When I was youngster growing up in Brooklyn one of my assigned chores was to bring my father’s old dress shirts to have the collars repaired at the Shirt Hospital on Coney Island Avenue. New collars extended the life of the garments. The Shirt Hospital and other local appliance repair shops are long gone, a victim of the modern economy in which even self-repair became impossible because parts for appliances were no longer available.
The Right to Repair Association is working hard to reverse this trend and reintroduce the repair economy to spur job creation and money saving. The Association was started as a non-profit umbrella in 2013 and is now comprised of over 150 businesses and 40 non-profit organizations.
Due to their efforts, and the efforts of their member organization, no less than 18 state bills are in process to require manufacturers of numerous products to make parts, manuals, software, and tools available for individual and small businesses.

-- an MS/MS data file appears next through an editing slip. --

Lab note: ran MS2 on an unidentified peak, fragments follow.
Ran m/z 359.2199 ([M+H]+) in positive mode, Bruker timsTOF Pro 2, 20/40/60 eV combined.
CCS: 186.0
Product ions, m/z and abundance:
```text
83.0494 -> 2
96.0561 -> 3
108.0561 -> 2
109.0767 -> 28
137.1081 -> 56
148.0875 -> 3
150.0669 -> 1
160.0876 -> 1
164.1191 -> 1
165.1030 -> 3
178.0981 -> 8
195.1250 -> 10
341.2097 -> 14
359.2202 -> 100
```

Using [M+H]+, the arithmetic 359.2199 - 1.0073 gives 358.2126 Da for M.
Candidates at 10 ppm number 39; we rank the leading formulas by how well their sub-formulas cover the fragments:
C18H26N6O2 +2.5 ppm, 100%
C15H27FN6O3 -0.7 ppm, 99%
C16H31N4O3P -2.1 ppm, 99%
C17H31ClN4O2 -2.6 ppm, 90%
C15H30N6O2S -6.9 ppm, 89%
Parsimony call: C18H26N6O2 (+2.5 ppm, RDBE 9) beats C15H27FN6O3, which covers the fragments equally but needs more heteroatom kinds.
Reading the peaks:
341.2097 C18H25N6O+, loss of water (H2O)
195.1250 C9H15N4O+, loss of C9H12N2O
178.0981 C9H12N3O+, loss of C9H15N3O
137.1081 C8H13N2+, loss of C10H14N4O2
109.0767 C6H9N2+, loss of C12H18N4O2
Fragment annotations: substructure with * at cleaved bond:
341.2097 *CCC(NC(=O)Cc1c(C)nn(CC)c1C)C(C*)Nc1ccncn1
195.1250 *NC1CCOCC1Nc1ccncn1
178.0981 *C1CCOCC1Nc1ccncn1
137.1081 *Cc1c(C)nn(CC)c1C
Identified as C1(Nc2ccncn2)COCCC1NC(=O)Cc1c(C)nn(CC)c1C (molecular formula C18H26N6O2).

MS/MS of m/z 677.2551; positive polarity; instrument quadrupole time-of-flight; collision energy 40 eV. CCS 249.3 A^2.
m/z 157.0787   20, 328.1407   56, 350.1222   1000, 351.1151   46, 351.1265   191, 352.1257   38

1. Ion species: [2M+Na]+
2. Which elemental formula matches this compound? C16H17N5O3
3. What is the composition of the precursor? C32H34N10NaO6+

Gay Gordon-Byrne, director of the Right to Repair Association emphasizes that nation-wide open access for repairs could stimulate as many as 50,000 new repair businesses in camera, watch, computer, appliances, farm equipment, office equipment. With these changes, millions of consumers could self-repair. Over the years, many small businesses that catered to this market have disappeared. Byrne also points out that the labor force to meet the demand for repair training and jobs are available, including self-skilled individuals, veterans and autistic individuals.
As we’ve documented on our site previously, some workers are confronted with monopolies that restrict their employment in the repair sector. When a John Deere franchise covers a large region, skilled repair workers can only work for that company. A Right to Repair regulation would provide an opportunity for self-employment and small business start up. (For a discussion on monopolies and employment see this episode of our Building Local Power podcast, Why Aren’t Wages Rising?: The Answer Sounds A Lot Like Monopoly)
The momentum for regulations that would open up the filed to businesses, non-profit organizations and individuals is building rapidly. In early April alone decisions on proposed bills will be heard in N.Y., Mass., Calif., and Ill. 14 other states which will decide on bills during 2018. A 19th bill in Kansas has yet to be re-filed.
For more information on how you can support right to repair bills in your state contact the Right to Repair Association at https://repair.org/
Photo Credit: Karen Blakeman via Flickr (CC.0).